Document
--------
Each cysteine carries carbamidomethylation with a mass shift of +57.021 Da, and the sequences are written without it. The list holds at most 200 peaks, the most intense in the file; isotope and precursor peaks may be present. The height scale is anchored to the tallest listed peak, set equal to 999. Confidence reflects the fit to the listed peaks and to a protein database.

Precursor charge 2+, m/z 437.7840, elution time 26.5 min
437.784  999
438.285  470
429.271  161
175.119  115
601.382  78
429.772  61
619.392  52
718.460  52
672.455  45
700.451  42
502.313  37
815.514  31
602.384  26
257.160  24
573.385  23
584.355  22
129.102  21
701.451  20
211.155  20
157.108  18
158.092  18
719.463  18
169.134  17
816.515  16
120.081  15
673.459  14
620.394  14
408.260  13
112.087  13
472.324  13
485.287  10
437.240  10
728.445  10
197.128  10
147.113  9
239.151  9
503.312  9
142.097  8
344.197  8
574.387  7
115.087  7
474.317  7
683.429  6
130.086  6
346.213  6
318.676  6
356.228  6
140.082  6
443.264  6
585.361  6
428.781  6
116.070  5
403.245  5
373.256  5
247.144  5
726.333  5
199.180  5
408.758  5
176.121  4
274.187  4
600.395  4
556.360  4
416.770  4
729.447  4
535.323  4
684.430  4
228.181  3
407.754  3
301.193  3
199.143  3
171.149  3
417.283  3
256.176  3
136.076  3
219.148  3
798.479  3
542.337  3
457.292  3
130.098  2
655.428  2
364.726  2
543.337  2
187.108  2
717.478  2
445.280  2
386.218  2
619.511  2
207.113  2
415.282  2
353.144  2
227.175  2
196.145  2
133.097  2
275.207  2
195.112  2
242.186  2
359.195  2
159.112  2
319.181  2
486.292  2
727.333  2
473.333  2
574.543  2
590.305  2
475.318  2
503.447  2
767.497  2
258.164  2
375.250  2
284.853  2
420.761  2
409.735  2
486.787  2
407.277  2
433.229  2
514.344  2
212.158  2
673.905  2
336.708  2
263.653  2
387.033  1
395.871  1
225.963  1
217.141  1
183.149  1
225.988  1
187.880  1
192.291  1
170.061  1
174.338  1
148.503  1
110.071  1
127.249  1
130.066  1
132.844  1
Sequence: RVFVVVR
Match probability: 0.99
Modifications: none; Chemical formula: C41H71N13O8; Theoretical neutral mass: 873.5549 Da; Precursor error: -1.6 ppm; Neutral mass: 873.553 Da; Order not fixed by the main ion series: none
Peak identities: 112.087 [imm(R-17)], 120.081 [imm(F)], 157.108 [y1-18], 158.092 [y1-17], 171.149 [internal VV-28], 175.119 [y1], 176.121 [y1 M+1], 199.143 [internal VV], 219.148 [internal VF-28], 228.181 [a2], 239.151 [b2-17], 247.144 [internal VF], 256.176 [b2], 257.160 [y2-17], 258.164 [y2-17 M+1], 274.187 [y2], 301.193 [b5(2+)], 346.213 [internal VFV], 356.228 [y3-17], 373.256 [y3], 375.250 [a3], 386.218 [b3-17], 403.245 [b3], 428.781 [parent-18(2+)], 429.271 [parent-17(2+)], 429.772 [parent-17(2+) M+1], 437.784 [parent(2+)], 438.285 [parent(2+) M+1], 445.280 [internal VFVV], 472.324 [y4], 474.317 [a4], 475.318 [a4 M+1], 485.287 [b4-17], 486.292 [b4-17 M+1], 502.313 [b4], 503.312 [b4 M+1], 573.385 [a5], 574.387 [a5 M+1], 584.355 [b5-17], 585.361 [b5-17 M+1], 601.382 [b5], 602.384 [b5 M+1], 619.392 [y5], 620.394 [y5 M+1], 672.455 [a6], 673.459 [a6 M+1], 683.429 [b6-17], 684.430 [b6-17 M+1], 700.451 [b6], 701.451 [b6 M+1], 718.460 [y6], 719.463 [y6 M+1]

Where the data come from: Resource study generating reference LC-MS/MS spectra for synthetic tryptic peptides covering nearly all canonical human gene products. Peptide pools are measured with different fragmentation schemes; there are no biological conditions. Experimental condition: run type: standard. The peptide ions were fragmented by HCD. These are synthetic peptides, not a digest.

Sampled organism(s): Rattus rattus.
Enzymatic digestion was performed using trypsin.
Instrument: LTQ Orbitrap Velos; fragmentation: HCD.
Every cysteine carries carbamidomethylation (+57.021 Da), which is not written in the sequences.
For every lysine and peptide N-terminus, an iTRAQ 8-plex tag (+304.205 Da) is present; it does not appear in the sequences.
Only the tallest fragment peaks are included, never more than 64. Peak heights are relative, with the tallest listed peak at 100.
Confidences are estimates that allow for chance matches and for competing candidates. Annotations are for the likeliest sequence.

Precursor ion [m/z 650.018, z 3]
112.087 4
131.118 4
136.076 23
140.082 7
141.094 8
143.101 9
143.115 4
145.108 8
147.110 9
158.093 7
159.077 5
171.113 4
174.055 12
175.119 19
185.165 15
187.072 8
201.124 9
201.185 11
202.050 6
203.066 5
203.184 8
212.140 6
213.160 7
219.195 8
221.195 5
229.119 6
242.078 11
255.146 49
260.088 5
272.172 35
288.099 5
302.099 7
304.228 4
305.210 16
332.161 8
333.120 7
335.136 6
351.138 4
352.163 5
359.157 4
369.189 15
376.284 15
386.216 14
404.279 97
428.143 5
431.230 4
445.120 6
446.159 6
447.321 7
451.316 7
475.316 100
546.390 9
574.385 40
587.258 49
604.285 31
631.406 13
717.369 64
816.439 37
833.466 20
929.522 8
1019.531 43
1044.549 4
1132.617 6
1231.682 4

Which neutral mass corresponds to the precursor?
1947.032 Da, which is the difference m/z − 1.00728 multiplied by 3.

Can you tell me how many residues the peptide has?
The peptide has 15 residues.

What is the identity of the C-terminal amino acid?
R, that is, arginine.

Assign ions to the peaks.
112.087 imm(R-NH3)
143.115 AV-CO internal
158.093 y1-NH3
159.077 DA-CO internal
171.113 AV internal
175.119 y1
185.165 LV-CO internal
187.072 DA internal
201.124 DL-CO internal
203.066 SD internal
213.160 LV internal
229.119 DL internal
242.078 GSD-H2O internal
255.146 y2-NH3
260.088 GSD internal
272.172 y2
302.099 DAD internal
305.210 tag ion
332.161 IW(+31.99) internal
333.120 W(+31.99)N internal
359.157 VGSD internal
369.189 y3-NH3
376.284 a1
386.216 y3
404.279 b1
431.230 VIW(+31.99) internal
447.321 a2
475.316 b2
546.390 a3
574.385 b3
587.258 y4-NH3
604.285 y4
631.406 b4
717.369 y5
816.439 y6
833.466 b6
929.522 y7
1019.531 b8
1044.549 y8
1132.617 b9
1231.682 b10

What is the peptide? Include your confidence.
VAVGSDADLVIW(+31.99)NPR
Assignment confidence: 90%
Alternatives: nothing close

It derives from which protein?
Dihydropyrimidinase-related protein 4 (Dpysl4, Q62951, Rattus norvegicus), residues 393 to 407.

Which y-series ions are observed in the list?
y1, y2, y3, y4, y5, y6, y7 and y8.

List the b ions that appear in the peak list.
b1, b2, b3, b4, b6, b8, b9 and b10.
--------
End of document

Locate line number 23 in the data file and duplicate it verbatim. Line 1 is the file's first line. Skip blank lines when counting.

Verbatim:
158.092  18